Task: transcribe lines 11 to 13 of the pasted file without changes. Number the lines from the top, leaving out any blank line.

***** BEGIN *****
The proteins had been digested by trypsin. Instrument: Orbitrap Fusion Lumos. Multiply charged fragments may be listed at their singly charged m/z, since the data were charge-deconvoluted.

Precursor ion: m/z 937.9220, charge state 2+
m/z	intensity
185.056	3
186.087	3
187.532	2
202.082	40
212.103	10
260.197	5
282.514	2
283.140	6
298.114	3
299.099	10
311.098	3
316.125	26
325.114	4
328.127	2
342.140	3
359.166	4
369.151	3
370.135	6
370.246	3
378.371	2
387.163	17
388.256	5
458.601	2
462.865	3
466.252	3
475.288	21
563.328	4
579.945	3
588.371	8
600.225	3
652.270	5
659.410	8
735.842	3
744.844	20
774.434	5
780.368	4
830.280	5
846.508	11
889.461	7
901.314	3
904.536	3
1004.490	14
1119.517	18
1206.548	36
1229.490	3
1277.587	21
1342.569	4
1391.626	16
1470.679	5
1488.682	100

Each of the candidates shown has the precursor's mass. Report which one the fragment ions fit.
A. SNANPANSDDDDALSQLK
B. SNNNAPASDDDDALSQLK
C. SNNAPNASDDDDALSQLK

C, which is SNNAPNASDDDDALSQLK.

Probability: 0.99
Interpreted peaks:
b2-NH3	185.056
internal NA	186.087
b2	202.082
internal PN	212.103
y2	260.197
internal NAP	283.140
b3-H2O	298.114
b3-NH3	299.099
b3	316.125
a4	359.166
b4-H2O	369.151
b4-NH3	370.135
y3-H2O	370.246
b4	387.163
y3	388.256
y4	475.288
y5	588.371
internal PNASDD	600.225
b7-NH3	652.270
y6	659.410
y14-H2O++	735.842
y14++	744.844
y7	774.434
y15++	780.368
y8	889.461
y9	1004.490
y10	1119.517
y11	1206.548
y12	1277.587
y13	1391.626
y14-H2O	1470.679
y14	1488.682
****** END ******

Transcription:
283.140	6
298.114	3
299.099	10